Polaroid Vs. Digital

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Unlike traditional film-based cameras, both Polaroid instant cameras and digital cameras are able to produce instant results, making photography quick and easy. However, the two formats have many important differences. As digital photography continues to increase in popularity, Polaroid instant cameras are becoming a rare sight.

Quality

  • In terms of image quality, most consumer-level digital cameras surpassed the clarity and color reproduction of Polaroid instant cameras sometime in the early 2000s. While the earliest digital cameras produced low-quality images, the continued advancement of the design of image sensors had led to ever-increasing megapixel resolutions. Digital cameras also allow users to perform a number of adjustments, unlike the simple controls on a Polaroid instant camera. Digital photos can be further enhanced by using image-editing software.

Cost

  • Even the most basic digital cameras are likely to cost more than a Polaroid instant camera, though digital camera costs are frequently being lowered as new models are made available for sale. Another key difference between the formats is the need to constantly reload film in a Polaroid camera, whereas a digital camera with even a modestly sized memory card is capable of storing dozens of images. The cost of film may make a Polaroid instant camera more expensive to use than a digital camera over long periods of time, even if you turn digital images into high-quality prints.

Availability

  • Perhaps the biggest difference between Polaroid instant cameras and digital cameras today is the availability of media. Polaroid instant film is no longer manufactured by Polaroid itself, and finding it can be a difficult and expensive proposition. Meanwhile, the price of SD memory cards has plummeted in recent years, making digital photography more affordable than ever. New printers and digital display solutions make digital photography an even more appealing replacement to Polaroid.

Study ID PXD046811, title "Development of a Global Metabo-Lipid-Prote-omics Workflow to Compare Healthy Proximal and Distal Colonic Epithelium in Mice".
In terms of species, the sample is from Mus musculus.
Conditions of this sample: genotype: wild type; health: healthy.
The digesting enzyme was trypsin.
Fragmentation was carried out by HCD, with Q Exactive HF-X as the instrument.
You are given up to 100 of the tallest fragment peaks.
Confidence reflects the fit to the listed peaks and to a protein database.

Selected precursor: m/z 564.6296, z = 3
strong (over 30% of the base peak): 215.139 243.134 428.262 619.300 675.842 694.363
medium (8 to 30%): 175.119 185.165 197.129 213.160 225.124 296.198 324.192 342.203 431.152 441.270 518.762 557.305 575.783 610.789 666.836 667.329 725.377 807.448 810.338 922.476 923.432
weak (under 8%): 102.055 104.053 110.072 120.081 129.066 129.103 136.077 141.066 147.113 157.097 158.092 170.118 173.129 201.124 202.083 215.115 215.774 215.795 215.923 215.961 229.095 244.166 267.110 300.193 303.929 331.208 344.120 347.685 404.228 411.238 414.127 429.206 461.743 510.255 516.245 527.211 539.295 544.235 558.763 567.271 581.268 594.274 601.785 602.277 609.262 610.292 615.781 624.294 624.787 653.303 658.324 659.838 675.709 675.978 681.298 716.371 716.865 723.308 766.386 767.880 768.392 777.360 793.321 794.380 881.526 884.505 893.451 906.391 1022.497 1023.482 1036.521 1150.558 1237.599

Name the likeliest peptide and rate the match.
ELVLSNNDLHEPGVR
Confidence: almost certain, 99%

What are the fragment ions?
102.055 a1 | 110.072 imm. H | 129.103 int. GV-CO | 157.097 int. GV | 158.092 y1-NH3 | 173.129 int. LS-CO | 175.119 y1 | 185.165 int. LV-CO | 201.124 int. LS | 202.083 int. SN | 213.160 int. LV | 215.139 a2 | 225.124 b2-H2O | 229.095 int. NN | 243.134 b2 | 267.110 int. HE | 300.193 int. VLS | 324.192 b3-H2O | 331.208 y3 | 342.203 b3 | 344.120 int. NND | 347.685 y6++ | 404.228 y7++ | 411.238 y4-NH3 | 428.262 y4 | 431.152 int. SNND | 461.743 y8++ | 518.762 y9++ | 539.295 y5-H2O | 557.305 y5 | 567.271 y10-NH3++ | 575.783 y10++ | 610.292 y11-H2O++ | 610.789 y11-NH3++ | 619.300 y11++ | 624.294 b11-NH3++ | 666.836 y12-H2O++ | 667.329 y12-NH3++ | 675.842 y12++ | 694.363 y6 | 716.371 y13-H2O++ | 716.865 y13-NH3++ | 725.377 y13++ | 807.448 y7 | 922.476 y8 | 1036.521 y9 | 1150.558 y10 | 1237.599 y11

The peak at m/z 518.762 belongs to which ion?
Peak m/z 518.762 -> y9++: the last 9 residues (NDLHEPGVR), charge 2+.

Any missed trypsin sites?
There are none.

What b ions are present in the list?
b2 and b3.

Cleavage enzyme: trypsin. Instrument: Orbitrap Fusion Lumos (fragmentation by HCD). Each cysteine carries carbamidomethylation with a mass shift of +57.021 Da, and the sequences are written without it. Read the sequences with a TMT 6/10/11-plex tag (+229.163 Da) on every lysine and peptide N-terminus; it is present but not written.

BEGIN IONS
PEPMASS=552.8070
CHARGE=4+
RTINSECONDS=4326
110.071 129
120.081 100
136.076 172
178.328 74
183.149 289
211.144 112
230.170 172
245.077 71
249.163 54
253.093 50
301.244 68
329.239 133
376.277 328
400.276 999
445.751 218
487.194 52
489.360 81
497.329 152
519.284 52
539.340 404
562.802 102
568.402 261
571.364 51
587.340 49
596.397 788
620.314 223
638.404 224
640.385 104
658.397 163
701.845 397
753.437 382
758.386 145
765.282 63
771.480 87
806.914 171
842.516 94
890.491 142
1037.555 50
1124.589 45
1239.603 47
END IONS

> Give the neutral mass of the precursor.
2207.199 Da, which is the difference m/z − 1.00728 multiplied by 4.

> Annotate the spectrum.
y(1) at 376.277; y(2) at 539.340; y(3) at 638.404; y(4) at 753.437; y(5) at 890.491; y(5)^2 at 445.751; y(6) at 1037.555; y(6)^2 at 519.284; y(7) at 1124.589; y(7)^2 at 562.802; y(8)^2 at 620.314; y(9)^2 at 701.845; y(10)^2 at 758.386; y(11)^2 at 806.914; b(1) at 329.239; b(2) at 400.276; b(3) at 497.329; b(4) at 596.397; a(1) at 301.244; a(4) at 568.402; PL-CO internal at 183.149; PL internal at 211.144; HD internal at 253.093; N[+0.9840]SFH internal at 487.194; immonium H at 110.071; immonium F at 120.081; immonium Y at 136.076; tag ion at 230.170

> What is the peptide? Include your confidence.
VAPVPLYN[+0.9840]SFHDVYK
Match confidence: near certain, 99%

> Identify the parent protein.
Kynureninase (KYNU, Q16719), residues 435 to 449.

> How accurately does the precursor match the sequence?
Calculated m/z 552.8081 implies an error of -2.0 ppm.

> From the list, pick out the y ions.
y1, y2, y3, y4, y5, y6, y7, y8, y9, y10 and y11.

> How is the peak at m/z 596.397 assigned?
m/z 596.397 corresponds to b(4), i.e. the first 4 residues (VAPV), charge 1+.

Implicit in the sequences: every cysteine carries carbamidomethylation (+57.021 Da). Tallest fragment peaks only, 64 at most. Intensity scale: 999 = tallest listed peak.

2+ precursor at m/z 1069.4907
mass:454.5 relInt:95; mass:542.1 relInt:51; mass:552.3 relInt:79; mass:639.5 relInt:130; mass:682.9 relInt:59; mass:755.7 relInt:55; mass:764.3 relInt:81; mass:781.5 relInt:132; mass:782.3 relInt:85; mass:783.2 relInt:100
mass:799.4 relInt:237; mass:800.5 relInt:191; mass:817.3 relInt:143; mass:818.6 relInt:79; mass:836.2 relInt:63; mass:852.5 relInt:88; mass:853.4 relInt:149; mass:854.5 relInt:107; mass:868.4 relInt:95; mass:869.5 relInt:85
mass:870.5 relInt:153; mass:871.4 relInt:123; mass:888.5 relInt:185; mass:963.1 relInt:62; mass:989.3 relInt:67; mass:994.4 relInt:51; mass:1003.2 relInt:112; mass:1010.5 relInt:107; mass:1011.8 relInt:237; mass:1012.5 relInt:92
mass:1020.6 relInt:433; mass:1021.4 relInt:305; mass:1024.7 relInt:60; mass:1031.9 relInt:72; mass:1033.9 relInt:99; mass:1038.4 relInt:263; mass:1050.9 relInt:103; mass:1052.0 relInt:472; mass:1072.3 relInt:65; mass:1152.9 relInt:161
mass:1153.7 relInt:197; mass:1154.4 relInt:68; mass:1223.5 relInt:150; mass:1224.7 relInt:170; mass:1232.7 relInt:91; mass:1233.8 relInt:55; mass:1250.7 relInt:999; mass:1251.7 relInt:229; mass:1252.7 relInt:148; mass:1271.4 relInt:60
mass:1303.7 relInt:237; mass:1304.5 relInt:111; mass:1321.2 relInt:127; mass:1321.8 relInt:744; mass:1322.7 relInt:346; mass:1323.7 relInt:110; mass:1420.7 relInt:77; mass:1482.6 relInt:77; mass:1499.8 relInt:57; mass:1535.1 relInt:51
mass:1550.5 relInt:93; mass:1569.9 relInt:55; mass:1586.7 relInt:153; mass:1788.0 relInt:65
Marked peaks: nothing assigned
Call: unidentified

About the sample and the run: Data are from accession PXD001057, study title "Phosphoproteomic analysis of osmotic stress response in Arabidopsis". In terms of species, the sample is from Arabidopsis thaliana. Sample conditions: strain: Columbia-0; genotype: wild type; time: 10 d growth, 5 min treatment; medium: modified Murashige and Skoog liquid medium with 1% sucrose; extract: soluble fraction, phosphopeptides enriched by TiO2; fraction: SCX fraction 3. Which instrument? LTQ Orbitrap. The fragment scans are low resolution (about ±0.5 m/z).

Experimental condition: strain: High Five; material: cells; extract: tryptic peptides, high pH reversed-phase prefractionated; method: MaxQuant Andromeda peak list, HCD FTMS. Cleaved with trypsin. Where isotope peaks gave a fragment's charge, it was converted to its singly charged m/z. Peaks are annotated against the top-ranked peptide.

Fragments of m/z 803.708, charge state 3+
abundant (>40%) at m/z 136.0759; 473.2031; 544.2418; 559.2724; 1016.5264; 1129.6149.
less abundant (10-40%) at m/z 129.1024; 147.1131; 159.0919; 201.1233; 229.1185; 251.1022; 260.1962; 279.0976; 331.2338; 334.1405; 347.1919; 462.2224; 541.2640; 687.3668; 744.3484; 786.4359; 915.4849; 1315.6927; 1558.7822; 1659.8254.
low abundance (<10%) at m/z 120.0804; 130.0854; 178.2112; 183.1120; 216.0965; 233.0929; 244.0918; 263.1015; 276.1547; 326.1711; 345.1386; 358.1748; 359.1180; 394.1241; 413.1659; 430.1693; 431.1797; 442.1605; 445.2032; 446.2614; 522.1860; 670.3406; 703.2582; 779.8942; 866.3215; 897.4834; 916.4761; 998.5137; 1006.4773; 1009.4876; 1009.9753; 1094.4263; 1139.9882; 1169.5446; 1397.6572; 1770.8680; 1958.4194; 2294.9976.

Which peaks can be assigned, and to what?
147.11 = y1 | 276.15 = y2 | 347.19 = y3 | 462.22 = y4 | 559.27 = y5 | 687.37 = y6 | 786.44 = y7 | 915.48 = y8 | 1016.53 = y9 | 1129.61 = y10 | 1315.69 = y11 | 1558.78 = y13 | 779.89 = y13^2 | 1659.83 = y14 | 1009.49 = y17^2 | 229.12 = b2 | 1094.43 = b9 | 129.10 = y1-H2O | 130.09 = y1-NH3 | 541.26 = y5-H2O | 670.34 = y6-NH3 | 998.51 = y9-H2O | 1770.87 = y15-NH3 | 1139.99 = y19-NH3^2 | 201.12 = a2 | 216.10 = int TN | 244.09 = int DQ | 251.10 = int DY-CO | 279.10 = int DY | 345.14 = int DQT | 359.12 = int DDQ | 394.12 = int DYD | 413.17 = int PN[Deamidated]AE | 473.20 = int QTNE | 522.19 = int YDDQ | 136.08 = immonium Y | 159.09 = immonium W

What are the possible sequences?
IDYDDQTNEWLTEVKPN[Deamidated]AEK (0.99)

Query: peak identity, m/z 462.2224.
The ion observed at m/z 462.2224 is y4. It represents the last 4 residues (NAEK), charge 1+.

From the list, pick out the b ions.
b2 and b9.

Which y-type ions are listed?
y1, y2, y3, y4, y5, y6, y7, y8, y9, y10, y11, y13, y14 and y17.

Use By Artists

  • The availability of professional digital camera models has led many art photographers to make the transition from film to digital, though few of these artists would have used Polaroid instant cameras in the first place due to their low level of image quality and the lack of a photographic negative for making multiple prints. Some artists today use Polaroid instant film as a reference to amateur, low-fidelity technology that is already somewhat archaic or nostalgic. One advantage Polaroid still holds is the archival quality of its instant prints, which may last far longer than even good-quality digital prints before colors begin to fade or the paper deteriorates.

Potential

  • The limited availability of Polaroid instant film makes digital photography a far more convenient, inexpensive solution to picture taking for the vast majority of photographers. Polaroid photography has developed a dedicated Internet following, producing numerous petitions aimed at getting Polaroid to reinstate its instant film production. Meanwhile, third-party manufacturers have made plans to produce the film but none have done so on a mass scale able to supply photographers sufficiently. New digital cameras with instant printing capability, including one from Polaroid itself, may be the near-future replacement that sees digital photography take on yet another new task.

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References

  • Photo Credit Odojl, http://commons.wikimedia.org/wiki/File:Polaroid_camera.jpg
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